Ol Pejeta: Champions of Conservation

By Wandering Maasai | 08 April 2016

Champions of Conservation

Ol Pejeta is a place that embodies hope. Shouldered in between Mount Kenya and the Aberdare Mountains, Ol Pejeta Conservancy has proven that conservation and community development are not only mutually compatible but can also be mutually beneficial.

Dedicated to conserving wildlife, providing sanctuary to animals and generating income through ecotourism ventures, Ol Pejeta is a not-for-profit wildlife conservancy that re-invests funds earned back into conservation and community development projects. Working closely with the Kenyan Government, the Conservancy operates according to the most rigorous international standards and has been hailed as a true success story of wildlife and community conservation in East Africa.

To this end, Ol Pejeta hosts a substantial complement of each of the Big 5 (lion, Cape buffalo, leopard, rhinoceros and African elephant) and also is home to the only place in Kenya where chimpanzees can be seen, the Sweet-waters Chimpanzee Sanctuary, which provides a haven for orphaned, abandoned and rescued chimps.

Read more about Ol Pejeta Conservancy here.

Protecting Rhinos

Probably the most famous residents of Ol Pajeta are its rhino. The Conservancy boasts the largest black rhino sanctuary in East Africa, while also being home to three of the last remaining northern white rhino in the world. The black rhino sanctuary reached a significant conservation milestone in 2013 when its 100th black rhino was born there, earning the Conservancy a “Key 1” categorisation on the African Rhino Specialist Group, only one of eight sanctuaries with this distinction in all of Africa. At present the black rhino population in Ol Pejeta Conservancy stands at 107 animals.

The precarious state of these rhino populations cannot be over-emphasized and for this reason the Conservancy has conceived of an ingenious way to limit the wanderings of the rhino to areas that are safe from poachers. This is achieved through knee-high posts in the ground, placed very close together, presenting no challenge for antelope, carnivores or even elephant to easily jump or step over. Rhinos are however not able to do this and as a result they are kept safe.

In addition, the Conservancy employs highly trained rhino protection squads, partner with veterinary experts and collect detailed data on the rhino, ensuring that Ol Pejeta remains a role model for rhino conservation in East Africa.

Read more about rhinos, and how to tell the difference between Northern and Southern White Rhino, here.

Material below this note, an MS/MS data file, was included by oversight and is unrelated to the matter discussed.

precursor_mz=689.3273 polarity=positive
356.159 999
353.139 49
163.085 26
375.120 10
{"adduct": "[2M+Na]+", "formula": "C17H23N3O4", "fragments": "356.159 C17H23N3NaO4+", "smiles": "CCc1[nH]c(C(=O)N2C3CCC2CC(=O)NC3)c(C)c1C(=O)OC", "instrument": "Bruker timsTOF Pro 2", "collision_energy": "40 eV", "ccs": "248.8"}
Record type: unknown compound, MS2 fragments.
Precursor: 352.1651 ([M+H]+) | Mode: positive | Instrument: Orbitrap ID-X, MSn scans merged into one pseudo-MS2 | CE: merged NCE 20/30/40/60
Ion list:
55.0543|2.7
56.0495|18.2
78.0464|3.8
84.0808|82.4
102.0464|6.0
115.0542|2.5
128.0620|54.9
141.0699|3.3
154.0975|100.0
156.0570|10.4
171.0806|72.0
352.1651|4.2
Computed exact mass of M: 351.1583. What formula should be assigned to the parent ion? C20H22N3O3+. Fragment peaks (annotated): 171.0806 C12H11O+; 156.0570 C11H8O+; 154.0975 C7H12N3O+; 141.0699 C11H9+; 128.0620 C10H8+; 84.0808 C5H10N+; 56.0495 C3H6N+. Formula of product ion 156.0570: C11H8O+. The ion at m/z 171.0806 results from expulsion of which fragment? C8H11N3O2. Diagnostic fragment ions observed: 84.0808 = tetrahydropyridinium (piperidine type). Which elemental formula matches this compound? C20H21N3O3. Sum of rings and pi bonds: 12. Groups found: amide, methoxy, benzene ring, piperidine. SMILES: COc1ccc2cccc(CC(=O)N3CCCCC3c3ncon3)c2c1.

A little Rhino named Ringo

Abandoned by his mother, Rangers in the Conservancy found a baby southern white rhino barely 2 weeks old and struggling for survival. Realising that he needed urgent care and a family, he was taken in by Ol Pejeta and adopted as the newest member of the family and named Ringo. Since this little fellow never really knew his mother Ringo has taken well to being hand-reared and, as with any growing infant, he needs regular feeding and plenty of fresh air and exercise to ensure he stays healthy. Looking after this little bundle of joy is a 24/7 job since baby rhinos have a very rapid grow cycle and are fed up to 8 times a day with each feed being as much as 10% – 15% of the little rhino’s body weight. At this early age, Ringo only feeds on milk replacer and will start drinking water only once he starts eating more solid food.

[gdlr_video url=”https://www.youtube.com/watch?v=NbvGF_b0ysE” ]

As essential to his growth as food, Ringo craves close physical contact and companionship as a means of helping to minimise stress. For this reason he has a number of caretakers each providing him with the love and affection he needs and also ensuring that he does not get too attached to just one person. Interestingly, baby white rhinos generally take slightly longer (18 months) than little black rhinos (15 months) to be weaned.

Ringo, abandoned and left for dead by his mother, now has a new life with dedicated rangers caring for him and protecting him. His story is one of hope, a reminder that there is a special bond that exists between humans and animals. Through the tireless efforts of the Ol Pejeta staff, his needs are taken care of in a safe and secure environment that will ensure Ringo can grow up to be a healthy rhino.

Ol Pejeta offers you a unique opportunity to be part of Ringo’s journey by being able to visit him at feeding times and also to interact with his caregivers. While there, visitors can also go to see the last remaining northern white rhinos and learn of their incredible journey to finally end up at the Conservancy.

Click here to find out how you can meet Ringo.

The post Ol Pejeta: Champions of Conservation appeared first on Asilia Africa.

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